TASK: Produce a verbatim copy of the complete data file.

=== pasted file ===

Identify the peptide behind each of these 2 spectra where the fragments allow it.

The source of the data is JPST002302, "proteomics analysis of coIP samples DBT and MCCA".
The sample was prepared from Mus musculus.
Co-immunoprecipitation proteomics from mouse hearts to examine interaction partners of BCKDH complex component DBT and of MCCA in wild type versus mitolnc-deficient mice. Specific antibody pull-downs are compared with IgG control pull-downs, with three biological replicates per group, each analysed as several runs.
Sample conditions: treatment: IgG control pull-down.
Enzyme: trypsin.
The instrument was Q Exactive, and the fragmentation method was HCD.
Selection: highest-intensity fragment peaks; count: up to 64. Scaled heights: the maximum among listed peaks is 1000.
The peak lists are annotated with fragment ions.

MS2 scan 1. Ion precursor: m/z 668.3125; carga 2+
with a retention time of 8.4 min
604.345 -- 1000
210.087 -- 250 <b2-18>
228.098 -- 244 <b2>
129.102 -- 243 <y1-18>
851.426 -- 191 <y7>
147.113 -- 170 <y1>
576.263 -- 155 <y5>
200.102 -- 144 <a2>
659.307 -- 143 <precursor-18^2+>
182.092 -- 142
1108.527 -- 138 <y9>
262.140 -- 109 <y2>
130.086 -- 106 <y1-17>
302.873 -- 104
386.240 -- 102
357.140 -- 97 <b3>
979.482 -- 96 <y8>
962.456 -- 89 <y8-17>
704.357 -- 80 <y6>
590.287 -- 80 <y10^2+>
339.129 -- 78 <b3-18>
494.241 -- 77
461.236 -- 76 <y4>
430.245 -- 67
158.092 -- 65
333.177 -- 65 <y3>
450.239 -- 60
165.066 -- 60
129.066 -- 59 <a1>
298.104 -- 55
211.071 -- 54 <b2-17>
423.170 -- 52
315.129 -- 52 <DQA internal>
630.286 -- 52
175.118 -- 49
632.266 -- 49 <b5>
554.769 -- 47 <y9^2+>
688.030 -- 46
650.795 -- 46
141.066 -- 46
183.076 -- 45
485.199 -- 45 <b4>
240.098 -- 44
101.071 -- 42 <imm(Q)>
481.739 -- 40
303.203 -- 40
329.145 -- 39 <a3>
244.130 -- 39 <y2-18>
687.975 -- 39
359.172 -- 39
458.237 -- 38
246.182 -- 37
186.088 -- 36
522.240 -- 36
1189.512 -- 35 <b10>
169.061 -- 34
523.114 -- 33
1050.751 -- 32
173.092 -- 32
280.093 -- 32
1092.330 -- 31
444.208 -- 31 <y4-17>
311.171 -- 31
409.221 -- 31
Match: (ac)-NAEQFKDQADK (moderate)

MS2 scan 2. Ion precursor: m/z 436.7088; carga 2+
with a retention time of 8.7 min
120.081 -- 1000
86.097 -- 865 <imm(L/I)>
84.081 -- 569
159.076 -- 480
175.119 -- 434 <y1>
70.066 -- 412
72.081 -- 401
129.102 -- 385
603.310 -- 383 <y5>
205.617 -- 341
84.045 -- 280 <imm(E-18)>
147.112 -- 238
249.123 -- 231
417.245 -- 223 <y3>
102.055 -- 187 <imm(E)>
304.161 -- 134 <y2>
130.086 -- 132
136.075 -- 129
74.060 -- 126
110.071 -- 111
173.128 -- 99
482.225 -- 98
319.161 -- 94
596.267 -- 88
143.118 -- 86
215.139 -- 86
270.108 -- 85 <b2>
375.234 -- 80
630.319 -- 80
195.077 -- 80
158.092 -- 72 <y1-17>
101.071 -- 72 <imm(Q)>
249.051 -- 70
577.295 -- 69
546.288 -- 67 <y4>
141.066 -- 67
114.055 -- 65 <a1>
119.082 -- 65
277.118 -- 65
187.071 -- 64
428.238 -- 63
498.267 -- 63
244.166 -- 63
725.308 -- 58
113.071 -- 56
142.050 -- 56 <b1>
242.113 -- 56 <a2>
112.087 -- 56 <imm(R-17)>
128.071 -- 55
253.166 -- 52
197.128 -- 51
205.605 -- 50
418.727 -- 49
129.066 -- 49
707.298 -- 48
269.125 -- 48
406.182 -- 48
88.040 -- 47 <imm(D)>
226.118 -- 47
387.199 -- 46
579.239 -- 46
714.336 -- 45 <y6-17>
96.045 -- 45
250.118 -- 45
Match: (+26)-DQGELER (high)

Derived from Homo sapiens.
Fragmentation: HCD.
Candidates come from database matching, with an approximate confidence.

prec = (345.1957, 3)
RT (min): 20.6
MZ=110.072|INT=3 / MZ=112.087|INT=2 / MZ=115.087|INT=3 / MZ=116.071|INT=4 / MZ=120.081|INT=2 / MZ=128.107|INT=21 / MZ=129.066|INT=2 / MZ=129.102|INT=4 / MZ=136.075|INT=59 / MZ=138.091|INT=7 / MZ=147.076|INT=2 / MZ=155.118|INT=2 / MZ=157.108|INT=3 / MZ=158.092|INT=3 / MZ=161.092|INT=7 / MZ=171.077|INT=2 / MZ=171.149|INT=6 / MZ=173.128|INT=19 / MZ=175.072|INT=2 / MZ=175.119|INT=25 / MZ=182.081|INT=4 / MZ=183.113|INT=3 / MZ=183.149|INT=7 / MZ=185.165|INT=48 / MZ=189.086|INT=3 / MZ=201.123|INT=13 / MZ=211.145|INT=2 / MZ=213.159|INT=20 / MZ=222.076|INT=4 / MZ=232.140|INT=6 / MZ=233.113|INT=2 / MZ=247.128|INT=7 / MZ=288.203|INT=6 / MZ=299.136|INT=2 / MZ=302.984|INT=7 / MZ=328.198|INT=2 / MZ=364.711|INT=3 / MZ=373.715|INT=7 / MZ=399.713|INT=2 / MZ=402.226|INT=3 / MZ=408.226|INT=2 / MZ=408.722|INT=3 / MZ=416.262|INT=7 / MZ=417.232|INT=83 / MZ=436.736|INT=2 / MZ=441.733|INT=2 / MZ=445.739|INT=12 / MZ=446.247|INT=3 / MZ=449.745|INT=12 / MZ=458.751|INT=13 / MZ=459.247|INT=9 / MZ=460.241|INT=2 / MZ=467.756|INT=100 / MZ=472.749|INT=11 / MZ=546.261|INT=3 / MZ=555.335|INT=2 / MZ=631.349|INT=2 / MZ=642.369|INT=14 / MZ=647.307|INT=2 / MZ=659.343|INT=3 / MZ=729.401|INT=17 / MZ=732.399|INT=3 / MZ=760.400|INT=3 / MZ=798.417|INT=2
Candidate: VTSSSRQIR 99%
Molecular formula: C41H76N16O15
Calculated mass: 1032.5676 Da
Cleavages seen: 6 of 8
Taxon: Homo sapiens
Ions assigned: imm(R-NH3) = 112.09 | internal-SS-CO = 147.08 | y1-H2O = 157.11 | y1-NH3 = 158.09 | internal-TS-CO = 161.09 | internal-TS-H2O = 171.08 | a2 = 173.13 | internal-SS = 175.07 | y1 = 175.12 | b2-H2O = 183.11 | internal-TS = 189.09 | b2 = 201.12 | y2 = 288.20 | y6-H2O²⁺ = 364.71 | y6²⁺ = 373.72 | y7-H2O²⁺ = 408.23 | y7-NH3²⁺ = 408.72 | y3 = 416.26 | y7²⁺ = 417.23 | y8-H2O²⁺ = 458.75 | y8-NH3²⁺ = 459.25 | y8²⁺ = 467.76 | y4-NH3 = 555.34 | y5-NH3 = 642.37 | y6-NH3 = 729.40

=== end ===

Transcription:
Identify the peptide behind each of these 2 spectra where the fragments allow it.

The source of the data is JPST002302, "proteomics analysis of coIP samples DBT and MCCA".
The sample was prepared from Mus musculus.
Co-immunoprecipitation proteomics from mouse hearts to examine interaction partners of BCKDH complex component DBT and of MCCA in wild type versus mitolnc-deficient mice. Specific antibody pull-downs are compared with IgG control pull-downs, with three biological replicates per group, each analysed as several runs.
Sample conditions: treatment: IgG control pull-down.
Enzyme: trypsin.
The instrument was Q Exactive, and the fragmentation method was HCD.
Selection: highest-intensity fragment peaks; count: up to 64. Scaled heights: the maximum among listed peaks is 1000.
The peak lists are annotated with fragment ions.

MS2 scan 1. Ion precursor: m/z 668.3125; carga 2+
with a retention time of 8.4 min
604.345 -- 1000
210.087 -- 250 <b2-18>
228.098 -- 244 <b2>
129.102 -- 243 <y1-18>
851.426 -- 191 <y7>
147.113 -- 170 <y1>
576.263 -- 155 <y5>
200.102 -- 144 <a2>
659.307 -- 143 <precursor-18^2+>
182.092 -- 142
1108.527 -- 138 <y9>
262.140 -- 109 <y2>
130.086 -- 106 <y1-17>
302.873 -- 104
386.240 -- 102
357.140 -- 97 <b3>
979.482 -- 96 <y8>
962.456 -- 89 <y8-17>
704.357 -- 80 <y6>
590.287 -- 80 <y10^2+>
339.129 -- 78 <b3-18>
494.241 -- 77
461.236 -- 76 <y4>
430.245 -- 67
158.092 -- 65
333.177 -- 65 <y3>
450.239 -- 60
165.066 -- 60
129.066 -- 59 <a1>
298.104 -- 55
211.071 -- 54 <b2-17>
423.170 -- 52
315.129 -- 52 <DQA internal>
630.286 -- 52
175.118 -- 49
632.266 -- 49 <b5>
554.769 -- 47 <y9^2+>
688.030 -- 46
650.795 -- 46
141.066 -- 46
183.076 -- 45
485.199 -- 45 <b4>
240.098 -- 44
101.071 -- 42 <imm(Q)>
481.739 -- 40
303.203 -- 40
329.145 -- 39 <a3>
244.130 -- 39 <y2-18>
687.975 -- 39
359.172 -- 39
458.237 -- 38
246.182 -- 37
186.088 -- 36
522.240 -- 36
1189.512 -- 35 <b10>
169.061 -- 34
523.114 -- 33
1050.751 -- 32
173.092 -- 32
280.093 -- 32
1092.330 -- 31
444.208 -- 31 <y4-17>
311.171 -- 31
409.221 -- 31
Match: (ac)-NAEQFKDQADK (moderate)

MS2 scan 2. Ion precursor: m/z 436.7088; carga 2+
with a retention time of 8.7 min
120.081 -- 1000
86.097 -- 865 <imm(L/I)>
84.081 -- 569
159.076 -- 480
175.119 -- 434 <y1>
70.066 -- 412
72.081 -- 401
129.102 -- 385
603.310 -- 383 <y5>
205.617 -- 341
84.045 -- 280 <imm(E-18)>
147.112 -- 238
249.123 -- 231
417.245 -- 223 <y3>
102.055 -- 187 <imm(E)>
304.161 -- 134 <y2>
130.086 -- 132
136.075 -- 129
74.060 -- 126
110.071 -- 111
173.128 -- 99
482.225 -- 98
319.161 -- 94
596.267 -- 88
143.118 -- 86
215.139 -- 86
270.108 -- 85 <b2>
375.234 -- 80
630.319 -- 80
195.077 -- 80
158.092 -- 72 <y1-17>
101.071 -- 72 <imm(Q)>
249.051 -- 70
577.295 -- 69
546.288 -- 67 <y4>
141.066 -- 67
114.055 -- 65 <a1>
119.082 -- 65
277.118 -- 65
187.071 -- 64
428.238 -- 63
498.267 -- 63
244.166 -- 63
725.308 -- 58
113.071 -- 56
142.050 -- 56 <b1>
242.113 -- 56 <a2>
112.087 -- 56 <imm(R-17)>
128.071 -- 55
253.166 -- 52
197.128 -- 51
205.605 -- 50
418.727 -- 49
129.066 -- 49
707.298 -- 48
269.125 -- 48
406.182 -- 48
88.040 -- 47 <imm(D)>
226.118 -- 47
387.199 -- 46
579.239 -- 46
714.336 -- 45 <y6-17>
96.045 -- 45
250.118 -- 45
Match: (+26)-DQGELER (high)

Derived from Homo sapiens.
Fragmentation: HCD.
Candidates come from database matching, with an approximate confidence.

prec = (345.1957, 3)
RT (min): 20.6
MZ=110.072|INT=3 / MZ=112.087|INT=2 / MZ=115.087|INT=3 / MZ=116.071|INT=4 / MZ=120.081|INT=2 / MZ=128.107|INT=21 / MZ=129.066|INT=2 / MZ=129.102|INT=4 / MZ=136.075|INT=59 / MZ=138.091|INT=7 / MZ=147.076|INT=2 / MZ=155.118|INT=2 / MZ=157.108|INT=3 / MZ=158.092|INT=3 / MZ=161.092|INT=7 / MZ=171.077|INT=2 / MZ=171.149|INT=6 / MZ=173.128|INT=19 / MZ=175.072|INT=2 / MZ=175.119|INT=25 / MZ=182.081|INT=4 / MZ=183.113|INT=3 / MZ=183.149|INT=7 / MZ=185.165|INT=48 / MZ=189.086|INT=3 / MZ=201.123|INT=13 / MZ=211.145|INT=2 / MZ=213.159|INT=20 / MZ=222.076|INT=4 / MZ=232.140|INT=6 / MZ=233.113|INT=2 / MZ=247.128|INT=7 / MZ=288.203|INT=6 / MZ=299.136|INT=2 / MZ=302.984|INT=7 / MZ=328.198|INT=2 / MZ=364.711|INT=3 / MZ=373.715|INT=7 / MZ=399.713|INT=2 / MZ=402.226|INT=3 / MZ=408.226|INT=2 / MZ=408.722|INT=3 / MZ=416.262|INT=7 / MZ=417.232|INT=83 / MZ=436.736|INT=2 / MZ=441.733|INT=2 / MZ=445.739|INT=12 / MZ=446.247|INT=3 / MZ=449.745|INT=12 / MZ=458.751|INT=13 / MZ=459.247|INT=9 / MZ=460.241|INT=2 / MZ=467.756|INT=100 / MZ=472.749|INT=11 / MZ=546.261|INT=3 / MZ=555.335|INT=2 / MZ=631.349|INT=2 / MZ=642.369|INT=14 / MZ=647.307|INT=2 / MZ=659.343|INT=3 / MZ=729.401|INT=17 / MZ=732.399|INT=3 / MZ=760.400|INT=3 / MZ=798.417|INT=2
Candidate: VTSSSRQIR 99%
Molecular formula: C41H76N16O15
Calculated mass: 1032.5676 Da
Cleavages seen: 6 of 8
Taxon: Homo sapiens
Ions assigned: imm(R-NH3) = 112.09 | internal-SS-CO = 147.08 | y1-H2O = 157.11 | y1-NH3 = 158.09 | internal-TS-CO = 161.09 | internal-TS-H2O = 171.08 | a2 = 173.13 | internal-SS = 175.07 | y1 = 175.12 | b2-H2O = 183.11 | internal-TS = 189.09 | b2 = 201.12 | y2 = 288.20 | y6-H2O²⁺ = 364.71 | y6²⁺ = 373.72 | y7-H2O²⁺ = 408.23 | y7-NH3²⁺ = 408.72 | y3 = 416.26 | y7²⁺ = 417.23 | y8-H2O²⁺ = 458.75 | y8-NH3²⁺ = 459.25 | y8²⁺ = 467.76 | y4-NH3 = 555.34 | y5-NH3 = 642.37 | y6-NH3 = 729.40